REFILE-WRAPUP 2 – U.S. economy kicks off second quarter on a strong note; inflation rises slow

U.S. consumer spending rose more-than-expected in April as households increased their purchases of goods and services and inflation growth slowed, which is likely to support economic growth in the second quarter amid heightened recession fears.

Other data from the Commerce Department on Friday showing the goods trade deficit narrowed sharply last month also boosted the economy’s near-term outlook. A record trade deficit caused output to contract in the first quarter.

“There will always be a turnaround in the economy, but at this stage of the economic cycle, consumers are still pulling out all the stops to stave off recessionary winds,” said Christopher Rupkey, chief economist at FWDBONDS in New York.

Consumer spending, which accounts for more than two-thirds of U.S. economic activity, rose 0.9% last month. Data for March was revised up to show spending rising 1.4% instead of the 1.1% previously reported. While consumer confidence is at its lowest level since 2011, spending remains strong.

Spending on goods rose 0.8%, driven by new vehicles, clothing, footwear, recreational goods, and furniture and household equipment. Even though spending on services is picking up, demand for goods remains strong.

Spending on services rose 0.9% as consumers frequently dine out and travel. Spending on housing and utilities and recreational services also rose.

Economists polled by Reuters had forecast consumer spending to rise 0.7%. Large savings and strong wage growth supported spending, with companies scrambling to fill a record 11.5 million job openings at the end of March.

Personal income rose 0.4%, with wages accounting for most of the increase. The savings rate fell to 4.4% from 5.0% in March, the lowest level since September 2008. This shows that households have been tapping into the excess savings of more than $2 trillion accumulated during the COVID-19 pandemic.

Less savings could mean slower consumer spending going forward, especially given rising borrowing costs.

“High- and middle-income households still have some savings,” said Diane Swonk, chief economist at Grant Thornton in Chicago. “Now the bottom quintile of households has tapped into what little excess reserves they have.”

The Federal Reserve’s hawkish monetary policy stance as it tries to quell high inflation and bring it back to its 2 percent target has sparked fears of a recession. Recession fears are also fueled by Russia’s protracted war against Ukraine and China’s zero COVID-19 policies, which further entangle supply chains.

The Fed has raised policy rates by 75 basis points since March. The Fed is expected to raise overnight rates by 0.5 percentage points at each meeting in June and July.

Strong consumer spending has provided some relief for risky assets like stocks after the recent sharp sell-off. Stocks on Wall Street were higher. The dollar was steady against a basket of currencies. U.S. Treasury prices were mixed.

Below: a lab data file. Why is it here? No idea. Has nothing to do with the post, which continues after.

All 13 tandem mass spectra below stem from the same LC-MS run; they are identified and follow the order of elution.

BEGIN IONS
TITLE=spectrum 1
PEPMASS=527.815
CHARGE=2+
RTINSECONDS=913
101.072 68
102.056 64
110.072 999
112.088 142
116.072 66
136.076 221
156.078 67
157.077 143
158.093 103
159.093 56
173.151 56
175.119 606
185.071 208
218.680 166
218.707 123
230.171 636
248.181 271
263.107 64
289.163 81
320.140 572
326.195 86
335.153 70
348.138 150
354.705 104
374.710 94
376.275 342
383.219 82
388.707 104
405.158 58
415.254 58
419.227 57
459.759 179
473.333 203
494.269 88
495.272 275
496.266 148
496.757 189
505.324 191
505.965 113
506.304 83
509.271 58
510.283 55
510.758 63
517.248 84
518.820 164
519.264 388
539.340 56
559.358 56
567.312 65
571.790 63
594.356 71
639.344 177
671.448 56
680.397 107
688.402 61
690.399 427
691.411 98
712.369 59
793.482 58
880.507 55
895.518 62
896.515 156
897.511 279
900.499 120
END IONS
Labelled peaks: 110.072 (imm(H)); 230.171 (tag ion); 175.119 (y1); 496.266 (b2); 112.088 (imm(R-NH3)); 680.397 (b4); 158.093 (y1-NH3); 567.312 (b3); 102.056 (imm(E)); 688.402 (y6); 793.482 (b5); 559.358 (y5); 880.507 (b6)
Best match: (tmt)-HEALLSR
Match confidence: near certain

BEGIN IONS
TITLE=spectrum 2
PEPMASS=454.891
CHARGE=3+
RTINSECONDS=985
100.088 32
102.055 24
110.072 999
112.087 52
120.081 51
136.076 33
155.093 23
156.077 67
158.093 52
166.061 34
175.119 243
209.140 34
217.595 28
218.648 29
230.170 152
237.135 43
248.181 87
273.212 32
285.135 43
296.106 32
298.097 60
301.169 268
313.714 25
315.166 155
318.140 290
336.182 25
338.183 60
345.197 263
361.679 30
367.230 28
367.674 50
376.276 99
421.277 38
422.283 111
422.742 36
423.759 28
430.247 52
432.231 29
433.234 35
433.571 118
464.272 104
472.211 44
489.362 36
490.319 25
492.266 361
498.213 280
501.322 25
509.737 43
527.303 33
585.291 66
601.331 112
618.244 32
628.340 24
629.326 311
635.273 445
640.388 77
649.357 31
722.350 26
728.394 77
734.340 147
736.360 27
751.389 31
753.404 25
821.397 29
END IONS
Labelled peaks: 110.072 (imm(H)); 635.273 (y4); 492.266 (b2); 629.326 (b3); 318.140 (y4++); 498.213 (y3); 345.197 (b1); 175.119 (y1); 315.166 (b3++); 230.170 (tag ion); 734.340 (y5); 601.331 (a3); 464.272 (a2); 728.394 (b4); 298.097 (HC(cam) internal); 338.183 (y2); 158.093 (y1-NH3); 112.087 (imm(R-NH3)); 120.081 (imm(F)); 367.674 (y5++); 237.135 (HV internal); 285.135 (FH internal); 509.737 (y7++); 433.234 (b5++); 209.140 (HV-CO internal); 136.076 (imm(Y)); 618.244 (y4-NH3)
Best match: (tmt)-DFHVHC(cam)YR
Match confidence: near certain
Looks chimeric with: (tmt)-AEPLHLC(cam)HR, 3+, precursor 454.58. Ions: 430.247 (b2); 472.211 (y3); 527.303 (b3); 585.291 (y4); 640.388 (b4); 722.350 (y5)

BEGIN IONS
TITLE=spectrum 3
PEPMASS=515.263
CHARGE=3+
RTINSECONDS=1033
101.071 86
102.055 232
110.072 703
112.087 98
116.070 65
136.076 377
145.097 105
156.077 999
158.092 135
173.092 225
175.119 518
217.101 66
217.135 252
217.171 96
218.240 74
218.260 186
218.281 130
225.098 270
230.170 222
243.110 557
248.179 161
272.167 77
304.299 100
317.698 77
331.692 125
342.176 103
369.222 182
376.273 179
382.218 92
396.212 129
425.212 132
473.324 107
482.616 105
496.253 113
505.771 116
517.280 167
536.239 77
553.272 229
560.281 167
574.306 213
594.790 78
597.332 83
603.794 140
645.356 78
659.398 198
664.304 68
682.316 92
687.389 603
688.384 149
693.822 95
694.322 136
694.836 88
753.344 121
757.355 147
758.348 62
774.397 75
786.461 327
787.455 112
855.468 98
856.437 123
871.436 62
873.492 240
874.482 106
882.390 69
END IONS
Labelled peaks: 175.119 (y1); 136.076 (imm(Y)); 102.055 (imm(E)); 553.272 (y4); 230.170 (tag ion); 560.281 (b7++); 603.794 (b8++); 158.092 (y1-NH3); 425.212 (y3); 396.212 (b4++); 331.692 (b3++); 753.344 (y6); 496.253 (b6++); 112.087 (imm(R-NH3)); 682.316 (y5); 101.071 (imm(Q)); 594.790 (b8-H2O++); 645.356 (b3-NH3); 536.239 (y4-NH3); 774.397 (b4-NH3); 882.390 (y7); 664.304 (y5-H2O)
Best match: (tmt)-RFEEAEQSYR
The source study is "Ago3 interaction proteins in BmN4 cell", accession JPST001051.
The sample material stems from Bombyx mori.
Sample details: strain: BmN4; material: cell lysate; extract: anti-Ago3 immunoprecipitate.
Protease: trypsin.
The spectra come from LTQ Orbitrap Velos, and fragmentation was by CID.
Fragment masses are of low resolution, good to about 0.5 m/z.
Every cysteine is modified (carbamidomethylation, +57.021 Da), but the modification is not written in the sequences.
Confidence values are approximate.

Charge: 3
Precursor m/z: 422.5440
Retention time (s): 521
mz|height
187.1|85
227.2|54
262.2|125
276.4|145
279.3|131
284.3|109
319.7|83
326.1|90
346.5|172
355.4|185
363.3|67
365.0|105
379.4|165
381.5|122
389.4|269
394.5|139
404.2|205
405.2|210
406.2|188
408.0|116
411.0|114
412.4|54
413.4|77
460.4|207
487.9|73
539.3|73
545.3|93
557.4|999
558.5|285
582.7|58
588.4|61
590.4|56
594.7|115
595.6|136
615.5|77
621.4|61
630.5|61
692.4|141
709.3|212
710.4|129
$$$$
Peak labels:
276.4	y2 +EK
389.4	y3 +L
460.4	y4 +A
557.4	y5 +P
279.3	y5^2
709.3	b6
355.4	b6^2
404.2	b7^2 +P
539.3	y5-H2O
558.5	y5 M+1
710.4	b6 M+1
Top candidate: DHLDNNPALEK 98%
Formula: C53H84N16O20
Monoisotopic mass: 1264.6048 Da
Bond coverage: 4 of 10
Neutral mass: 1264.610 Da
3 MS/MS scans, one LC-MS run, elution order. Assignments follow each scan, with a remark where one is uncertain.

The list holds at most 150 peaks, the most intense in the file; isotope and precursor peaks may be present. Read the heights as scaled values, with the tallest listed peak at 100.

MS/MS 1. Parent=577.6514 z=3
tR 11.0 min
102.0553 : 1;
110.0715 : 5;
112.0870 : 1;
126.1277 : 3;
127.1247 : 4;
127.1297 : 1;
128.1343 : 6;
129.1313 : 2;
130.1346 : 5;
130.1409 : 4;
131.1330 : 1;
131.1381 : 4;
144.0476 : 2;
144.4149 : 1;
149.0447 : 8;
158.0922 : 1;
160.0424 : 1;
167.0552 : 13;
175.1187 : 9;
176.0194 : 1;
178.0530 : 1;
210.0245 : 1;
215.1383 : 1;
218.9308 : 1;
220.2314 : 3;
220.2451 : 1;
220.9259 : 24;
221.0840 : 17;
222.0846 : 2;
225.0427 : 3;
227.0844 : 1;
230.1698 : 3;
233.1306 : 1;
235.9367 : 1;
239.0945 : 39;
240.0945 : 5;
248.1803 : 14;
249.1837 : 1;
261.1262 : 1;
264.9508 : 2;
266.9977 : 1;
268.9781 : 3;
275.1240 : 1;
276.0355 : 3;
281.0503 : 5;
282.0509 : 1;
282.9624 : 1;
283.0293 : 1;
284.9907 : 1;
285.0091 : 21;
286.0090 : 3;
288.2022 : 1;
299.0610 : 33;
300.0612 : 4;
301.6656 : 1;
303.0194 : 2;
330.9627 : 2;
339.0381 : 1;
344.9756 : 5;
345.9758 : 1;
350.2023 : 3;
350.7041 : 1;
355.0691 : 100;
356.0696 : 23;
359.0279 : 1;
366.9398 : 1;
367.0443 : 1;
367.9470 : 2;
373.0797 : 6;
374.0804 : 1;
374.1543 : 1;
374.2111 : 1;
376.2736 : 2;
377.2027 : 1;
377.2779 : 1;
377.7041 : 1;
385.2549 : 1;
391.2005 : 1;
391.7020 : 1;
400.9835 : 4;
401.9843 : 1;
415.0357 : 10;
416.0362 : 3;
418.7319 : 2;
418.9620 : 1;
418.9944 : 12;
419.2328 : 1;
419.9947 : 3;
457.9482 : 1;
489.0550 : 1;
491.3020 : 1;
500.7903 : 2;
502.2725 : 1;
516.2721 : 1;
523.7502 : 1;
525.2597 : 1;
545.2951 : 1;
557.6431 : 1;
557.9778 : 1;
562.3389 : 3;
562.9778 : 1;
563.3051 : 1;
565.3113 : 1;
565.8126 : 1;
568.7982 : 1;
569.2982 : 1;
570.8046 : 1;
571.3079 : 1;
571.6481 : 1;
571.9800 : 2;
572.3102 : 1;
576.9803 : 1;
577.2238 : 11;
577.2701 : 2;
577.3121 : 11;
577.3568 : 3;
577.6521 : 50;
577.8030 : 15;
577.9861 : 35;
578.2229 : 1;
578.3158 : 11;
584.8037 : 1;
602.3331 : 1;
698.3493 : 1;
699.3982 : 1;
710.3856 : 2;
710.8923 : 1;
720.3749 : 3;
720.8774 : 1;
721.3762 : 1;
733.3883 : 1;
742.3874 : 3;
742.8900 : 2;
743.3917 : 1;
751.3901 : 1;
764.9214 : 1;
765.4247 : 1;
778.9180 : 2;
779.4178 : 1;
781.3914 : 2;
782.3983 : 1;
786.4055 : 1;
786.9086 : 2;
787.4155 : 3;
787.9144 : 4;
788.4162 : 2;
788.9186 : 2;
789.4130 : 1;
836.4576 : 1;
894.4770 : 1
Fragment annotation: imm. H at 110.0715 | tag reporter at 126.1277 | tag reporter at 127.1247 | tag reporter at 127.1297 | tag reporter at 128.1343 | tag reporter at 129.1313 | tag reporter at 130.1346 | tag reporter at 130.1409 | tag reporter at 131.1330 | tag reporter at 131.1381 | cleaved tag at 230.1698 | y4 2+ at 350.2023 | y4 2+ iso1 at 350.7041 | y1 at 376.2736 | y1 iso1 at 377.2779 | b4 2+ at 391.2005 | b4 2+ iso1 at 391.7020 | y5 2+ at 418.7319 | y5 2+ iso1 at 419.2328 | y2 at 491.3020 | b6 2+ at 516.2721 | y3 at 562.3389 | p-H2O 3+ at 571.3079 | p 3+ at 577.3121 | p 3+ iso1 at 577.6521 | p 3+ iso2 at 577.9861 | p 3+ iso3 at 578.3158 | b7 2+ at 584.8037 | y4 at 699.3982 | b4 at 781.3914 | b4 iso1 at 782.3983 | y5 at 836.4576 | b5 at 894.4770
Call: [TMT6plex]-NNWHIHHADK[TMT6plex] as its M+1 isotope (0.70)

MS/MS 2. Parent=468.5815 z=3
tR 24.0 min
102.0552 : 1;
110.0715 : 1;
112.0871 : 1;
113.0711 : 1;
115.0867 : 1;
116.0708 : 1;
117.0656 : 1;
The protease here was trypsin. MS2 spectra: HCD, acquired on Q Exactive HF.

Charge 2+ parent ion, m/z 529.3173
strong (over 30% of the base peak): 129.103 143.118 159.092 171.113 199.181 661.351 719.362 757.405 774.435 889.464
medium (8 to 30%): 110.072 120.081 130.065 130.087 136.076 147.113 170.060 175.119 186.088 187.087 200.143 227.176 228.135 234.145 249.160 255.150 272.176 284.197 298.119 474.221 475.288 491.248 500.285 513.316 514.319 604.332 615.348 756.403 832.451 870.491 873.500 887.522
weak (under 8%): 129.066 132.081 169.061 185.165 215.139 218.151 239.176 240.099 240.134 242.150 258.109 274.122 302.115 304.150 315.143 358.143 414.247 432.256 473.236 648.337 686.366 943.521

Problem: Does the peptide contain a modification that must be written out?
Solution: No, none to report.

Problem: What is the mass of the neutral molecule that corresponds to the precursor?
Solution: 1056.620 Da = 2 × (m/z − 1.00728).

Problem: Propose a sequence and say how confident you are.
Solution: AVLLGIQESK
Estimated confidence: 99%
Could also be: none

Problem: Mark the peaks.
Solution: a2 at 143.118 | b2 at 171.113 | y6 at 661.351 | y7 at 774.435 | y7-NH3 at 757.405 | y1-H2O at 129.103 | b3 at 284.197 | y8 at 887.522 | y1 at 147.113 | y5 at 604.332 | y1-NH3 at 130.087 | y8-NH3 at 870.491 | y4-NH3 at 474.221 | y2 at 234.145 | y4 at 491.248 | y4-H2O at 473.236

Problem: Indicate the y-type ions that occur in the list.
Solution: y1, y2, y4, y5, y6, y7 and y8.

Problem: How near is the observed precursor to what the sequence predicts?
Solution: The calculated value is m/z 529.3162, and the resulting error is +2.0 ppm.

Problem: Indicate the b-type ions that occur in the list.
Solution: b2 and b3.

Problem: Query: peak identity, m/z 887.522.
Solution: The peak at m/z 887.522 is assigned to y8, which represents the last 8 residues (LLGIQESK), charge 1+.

smaller trade gap

While consumer prices continued to rise in April, the magnitude was not the same as in recent months. The personal consumption expenditures (PCE) price index rose 0.2%, the smallest gain since November 2020, after rising 0.9% in March.

In the 12 months through April, the PCE price index rose 6.3% after rising 6.6% in March.

Annual PCE price index gains are slowing as last year’s sharp increase was excluded from the calculation.

Excluding the more volatile food and energy components, the PCE price index rose 0.3%, the same increase for three straight months. The so-called core PCE price index rose 4.9% in April from a year earlier, the smallest gain since December, after rising 5.2% in March.

This is the second consecutive month that the annual core PCE price index growth has slowed. This measure of inflation is most closely watched by economists and policymakers.

“We need to see a more meaningful cooling of the monthly gains before the Fed can breathe,” said Jennifer Lee, senior economist at BMO Capital Markets in Toronto.

Slowing inflation bodes well for GDP growth this quarter. Adjusted for inflation, consumer spending rose 0.7% in April after rising 0.5% the previous month.

In more commodity news, the Commerce Department’s second report showed the merchandise trade deficit fell 15.9% to $105.9 billion in April. The narrowing reflected a 5.0% drop in imports.

While weak imports are positive for GDP data, they could signal a slowdown in consumer spending and business investment. Both capital and consumer goods imports fell. However, car imports rose. Good exports rose 3.1%, driven by food shipments.

Wholesale inventories rose 2.1% last month, while retail inventories rose 0.7%. After Friday’s data, Goldman raised its second-quarter GDP growth forecast by two-tenths of a percentage point to an annualized rate of 2.8%.

The economy contracted at a 1.5% pace last quarter due to a large trade deficit and a slowdown in inventory buildup relative to the strong pace in the fourth quarter.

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